Review round-up: pedalboard guitar amps
In order to avoid lugging a tube amp around with you for live shows, there are a number of pedalboard amp options available to you.
Small lunchbox-style valve guitar amps are one option you can choose, while lightweight modelling amps, which allow for a direct line to the PA as well as the running of a cab onstage, are another.
On the recording front, meanwhile, there are loadboxes, which mean you don’t need to mic a real cab, amp and cab sims that replicate classics in software, tube amps with their own direct recording outs, and everything in between.
With these developments, you may wonder whether an amp is necessary at all, and if there’s a way of removing it from the equation entirely.
Luckily, there’s now a range of products that allow you to do just this. Some are aimed at recording or going direct to the PA, while others can drive a traditional speaker cabinet if desired.
We’ve picked a diverse range of these units to put through their paces, so whether you need a complete stage and studio solution, or just a solid setup for home jamming and recording, one of these magic boxes is likely to radically simplify your rig.
Mooer Micro Preamp Series & Mooer Baby Bomb 30 Power Amp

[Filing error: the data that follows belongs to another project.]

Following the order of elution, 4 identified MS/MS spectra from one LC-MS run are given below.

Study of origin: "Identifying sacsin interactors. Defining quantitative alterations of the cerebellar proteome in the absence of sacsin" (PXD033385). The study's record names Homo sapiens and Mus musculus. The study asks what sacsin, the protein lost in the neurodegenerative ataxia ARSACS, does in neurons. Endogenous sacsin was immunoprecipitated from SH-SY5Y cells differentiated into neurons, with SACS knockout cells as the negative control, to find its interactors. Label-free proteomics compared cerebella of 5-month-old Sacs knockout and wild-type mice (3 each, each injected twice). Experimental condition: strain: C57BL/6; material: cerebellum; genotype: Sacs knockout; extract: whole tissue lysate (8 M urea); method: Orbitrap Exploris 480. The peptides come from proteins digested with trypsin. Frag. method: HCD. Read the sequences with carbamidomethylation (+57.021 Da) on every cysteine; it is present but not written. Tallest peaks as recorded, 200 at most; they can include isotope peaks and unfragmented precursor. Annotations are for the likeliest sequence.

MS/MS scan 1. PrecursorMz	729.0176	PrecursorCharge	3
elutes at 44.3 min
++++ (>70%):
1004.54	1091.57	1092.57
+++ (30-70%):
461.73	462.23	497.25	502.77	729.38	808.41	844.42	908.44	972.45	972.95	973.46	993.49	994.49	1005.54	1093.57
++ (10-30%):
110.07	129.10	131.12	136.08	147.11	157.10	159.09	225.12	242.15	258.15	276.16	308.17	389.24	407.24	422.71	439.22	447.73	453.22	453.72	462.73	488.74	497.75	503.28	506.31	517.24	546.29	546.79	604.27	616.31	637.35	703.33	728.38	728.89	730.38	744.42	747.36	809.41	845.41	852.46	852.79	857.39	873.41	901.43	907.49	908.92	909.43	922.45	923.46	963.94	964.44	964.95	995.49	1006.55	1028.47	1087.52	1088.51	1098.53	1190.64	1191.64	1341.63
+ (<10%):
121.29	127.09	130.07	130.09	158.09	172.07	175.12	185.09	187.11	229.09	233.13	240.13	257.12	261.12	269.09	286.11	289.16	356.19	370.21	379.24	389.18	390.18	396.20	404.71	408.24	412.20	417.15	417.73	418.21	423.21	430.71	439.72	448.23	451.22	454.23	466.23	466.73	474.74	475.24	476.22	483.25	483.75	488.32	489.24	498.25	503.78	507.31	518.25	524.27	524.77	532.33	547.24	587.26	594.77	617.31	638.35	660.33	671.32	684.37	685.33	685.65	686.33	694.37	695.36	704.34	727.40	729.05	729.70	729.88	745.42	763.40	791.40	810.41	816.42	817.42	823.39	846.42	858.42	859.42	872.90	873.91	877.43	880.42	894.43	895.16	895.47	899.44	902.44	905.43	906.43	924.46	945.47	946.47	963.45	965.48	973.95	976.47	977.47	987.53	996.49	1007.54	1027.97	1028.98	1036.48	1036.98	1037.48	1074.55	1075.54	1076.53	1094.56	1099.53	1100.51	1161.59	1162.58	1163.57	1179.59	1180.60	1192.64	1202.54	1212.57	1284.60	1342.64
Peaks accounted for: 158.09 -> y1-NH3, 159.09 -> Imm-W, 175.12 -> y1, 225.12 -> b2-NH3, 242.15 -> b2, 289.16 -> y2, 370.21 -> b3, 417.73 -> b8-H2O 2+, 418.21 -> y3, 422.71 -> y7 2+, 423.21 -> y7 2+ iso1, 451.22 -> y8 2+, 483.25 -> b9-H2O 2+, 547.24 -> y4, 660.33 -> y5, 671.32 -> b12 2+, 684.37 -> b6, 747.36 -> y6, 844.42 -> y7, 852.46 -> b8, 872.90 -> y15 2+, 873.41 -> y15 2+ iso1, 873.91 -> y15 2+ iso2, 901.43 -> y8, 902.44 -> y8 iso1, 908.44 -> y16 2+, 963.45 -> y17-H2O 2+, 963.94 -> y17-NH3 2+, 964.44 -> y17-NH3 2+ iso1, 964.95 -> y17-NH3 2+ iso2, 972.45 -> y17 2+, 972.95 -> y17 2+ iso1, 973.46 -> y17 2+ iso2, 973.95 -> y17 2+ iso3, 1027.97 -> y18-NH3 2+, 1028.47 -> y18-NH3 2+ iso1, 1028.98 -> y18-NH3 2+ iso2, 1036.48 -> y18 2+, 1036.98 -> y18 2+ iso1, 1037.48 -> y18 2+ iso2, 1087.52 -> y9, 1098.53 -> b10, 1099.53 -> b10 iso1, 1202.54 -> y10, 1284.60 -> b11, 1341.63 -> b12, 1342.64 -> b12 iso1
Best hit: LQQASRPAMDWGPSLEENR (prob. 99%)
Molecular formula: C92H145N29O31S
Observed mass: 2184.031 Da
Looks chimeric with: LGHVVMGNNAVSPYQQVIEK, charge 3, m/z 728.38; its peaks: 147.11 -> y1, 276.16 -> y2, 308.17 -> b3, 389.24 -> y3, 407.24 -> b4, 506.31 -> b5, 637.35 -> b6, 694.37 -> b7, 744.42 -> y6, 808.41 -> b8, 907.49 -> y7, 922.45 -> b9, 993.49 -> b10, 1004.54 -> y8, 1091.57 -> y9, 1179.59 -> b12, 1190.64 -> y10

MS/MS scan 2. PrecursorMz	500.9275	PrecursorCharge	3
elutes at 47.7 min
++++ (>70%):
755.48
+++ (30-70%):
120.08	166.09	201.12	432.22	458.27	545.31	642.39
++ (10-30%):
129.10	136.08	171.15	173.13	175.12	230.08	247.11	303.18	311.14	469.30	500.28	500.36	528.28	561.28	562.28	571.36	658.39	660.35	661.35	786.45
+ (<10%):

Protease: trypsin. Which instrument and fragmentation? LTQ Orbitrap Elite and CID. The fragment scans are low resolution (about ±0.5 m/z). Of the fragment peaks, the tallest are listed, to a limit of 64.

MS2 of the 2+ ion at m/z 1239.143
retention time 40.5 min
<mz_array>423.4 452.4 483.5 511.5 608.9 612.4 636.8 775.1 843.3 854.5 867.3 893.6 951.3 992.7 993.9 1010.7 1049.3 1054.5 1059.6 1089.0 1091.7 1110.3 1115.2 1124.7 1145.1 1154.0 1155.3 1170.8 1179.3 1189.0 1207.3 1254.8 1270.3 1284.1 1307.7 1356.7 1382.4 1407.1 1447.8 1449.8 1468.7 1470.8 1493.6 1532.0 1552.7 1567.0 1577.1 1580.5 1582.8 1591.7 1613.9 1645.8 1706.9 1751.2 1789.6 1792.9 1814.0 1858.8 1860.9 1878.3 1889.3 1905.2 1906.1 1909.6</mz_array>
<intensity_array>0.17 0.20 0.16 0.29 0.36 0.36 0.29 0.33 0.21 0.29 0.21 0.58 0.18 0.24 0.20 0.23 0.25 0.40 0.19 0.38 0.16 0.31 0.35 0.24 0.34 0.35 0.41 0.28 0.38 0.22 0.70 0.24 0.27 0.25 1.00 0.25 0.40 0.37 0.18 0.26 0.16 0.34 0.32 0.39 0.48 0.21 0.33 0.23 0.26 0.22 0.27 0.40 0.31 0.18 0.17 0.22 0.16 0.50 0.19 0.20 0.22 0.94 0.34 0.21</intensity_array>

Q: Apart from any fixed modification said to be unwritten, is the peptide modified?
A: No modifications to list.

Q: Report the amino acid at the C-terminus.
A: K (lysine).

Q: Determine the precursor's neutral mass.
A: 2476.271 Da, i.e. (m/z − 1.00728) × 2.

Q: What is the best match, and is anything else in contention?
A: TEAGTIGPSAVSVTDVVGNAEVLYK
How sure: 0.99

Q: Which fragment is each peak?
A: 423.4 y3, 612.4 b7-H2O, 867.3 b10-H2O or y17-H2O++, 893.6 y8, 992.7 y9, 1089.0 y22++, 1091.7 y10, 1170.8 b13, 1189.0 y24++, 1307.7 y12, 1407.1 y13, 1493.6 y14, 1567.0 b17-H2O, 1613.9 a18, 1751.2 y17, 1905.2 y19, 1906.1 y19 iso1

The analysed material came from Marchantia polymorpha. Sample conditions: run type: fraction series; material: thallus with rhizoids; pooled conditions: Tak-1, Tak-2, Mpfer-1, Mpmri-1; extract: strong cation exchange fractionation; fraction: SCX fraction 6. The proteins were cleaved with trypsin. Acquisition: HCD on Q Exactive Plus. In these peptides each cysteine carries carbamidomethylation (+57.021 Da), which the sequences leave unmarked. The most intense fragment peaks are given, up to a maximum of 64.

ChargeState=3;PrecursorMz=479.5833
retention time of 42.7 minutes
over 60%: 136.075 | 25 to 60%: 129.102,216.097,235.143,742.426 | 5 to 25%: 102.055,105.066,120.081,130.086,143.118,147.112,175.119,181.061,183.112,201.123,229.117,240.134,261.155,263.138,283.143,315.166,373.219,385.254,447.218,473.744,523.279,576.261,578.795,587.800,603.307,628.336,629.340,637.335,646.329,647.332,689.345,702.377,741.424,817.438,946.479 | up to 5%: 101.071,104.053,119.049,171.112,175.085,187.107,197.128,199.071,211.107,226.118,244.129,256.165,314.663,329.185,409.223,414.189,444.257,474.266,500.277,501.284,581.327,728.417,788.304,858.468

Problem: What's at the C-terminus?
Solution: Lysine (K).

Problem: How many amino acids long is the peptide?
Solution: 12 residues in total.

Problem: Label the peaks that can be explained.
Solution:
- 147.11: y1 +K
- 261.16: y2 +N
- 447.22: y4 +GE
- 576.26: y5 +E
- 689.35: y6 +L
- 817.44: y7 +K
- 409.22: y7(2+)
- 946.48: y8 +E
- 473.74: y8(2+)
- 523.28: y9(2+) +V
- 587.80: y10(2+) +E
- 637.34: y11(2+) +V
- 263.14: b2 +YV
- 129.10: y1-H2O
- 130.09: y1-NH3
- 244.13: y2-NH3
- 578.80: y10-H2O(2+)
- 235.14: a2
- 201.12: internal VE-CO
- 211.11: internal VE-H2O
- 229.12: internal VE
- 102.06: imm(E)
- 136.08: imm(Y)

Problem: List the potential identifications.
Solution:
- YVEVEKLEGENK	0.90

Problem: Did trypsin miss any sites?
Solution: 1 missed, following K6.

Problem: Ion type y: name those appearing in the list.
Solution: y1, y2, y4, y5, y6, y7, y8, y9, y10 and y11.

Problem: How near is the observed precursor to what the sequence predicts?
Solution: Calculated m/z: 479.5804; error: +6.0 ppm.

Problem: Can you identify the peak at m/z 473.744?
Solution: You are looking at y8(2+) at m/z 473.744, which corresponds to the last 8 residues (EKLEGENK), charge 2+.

These are tiny! You can’t be serious...
An amp in a box pedal is nothing new - after all, the earthshaking AmpTweaker line is more or less just valve amp preamps modelled with discrete circuitry. What is new, however, is the diminutive form of these astonishingly small units. They may look cute, but paired with the Baby Bomb 30 power amp, you might blow your neighbours’ eardrums, let alone your own - so treat them with a little caution.
Okay, so how do they sound?
The Fender Blackface model (Regal Tone) comes surprisingly close to a Fender clean tone, while the Vox (Day Tripper) has a similar EQ range to a real Vox, but is difficult to dial in with a classic bright Vox chime.
Out of the more ‘rock’ amps, the Marshall JCM900 model (UK Gold 900) is the most convincing. It saturates nicely with a boost or drive in front, although it does lack clarity when cranked.
In general, the higher-gain amps like the 5150 (Fifty-Fifty 3) and Diezel (Gas Station) are less realistic, although with the gain rolled right back to about 9 o’clock, the 5150 is almost a passable ‘5150 in a box’ distortion sound, even if it lacks the definition and punch of the original amp.
At a glance
Type: Preamp and power amp in micro pedal format
Power: 9V DC centre-negative (Micro Preamps); 24V DC (Baby Bomb)
Key features: Large choice of preamp voices, three-band EQ, EQ toggle on the Baby Bomb 30
Two Notes Le Preamp & Two Notes Torpedo CAB
How convincing is the Le Preamp series?
All of these preamps have a real valve in them as part of their design, so they all pack a fair bit of wallop and saturation even at lower volumes. Like the amps that they are based on, they have clean and lead channels, though the EQ on the lead channel is better.
What about the cab simulator?
The Torpedo CAB takes a line out from any of the preamps, and applies power amp simulation and the same cabinet simulation found in Two Notes’ high-end Torpedo Live and Torpedo Studio rack units.
The CAB is a hefty piece of kit out of the box, but can also be extended and edited on a PC. A common ‘gotcha’ with this kind of cab simulation is that if you’re not used to the sound of your amp and pedals close mic’d, then you’ll want to edit the presets to move the mic back to give more of a ‘room’ sound.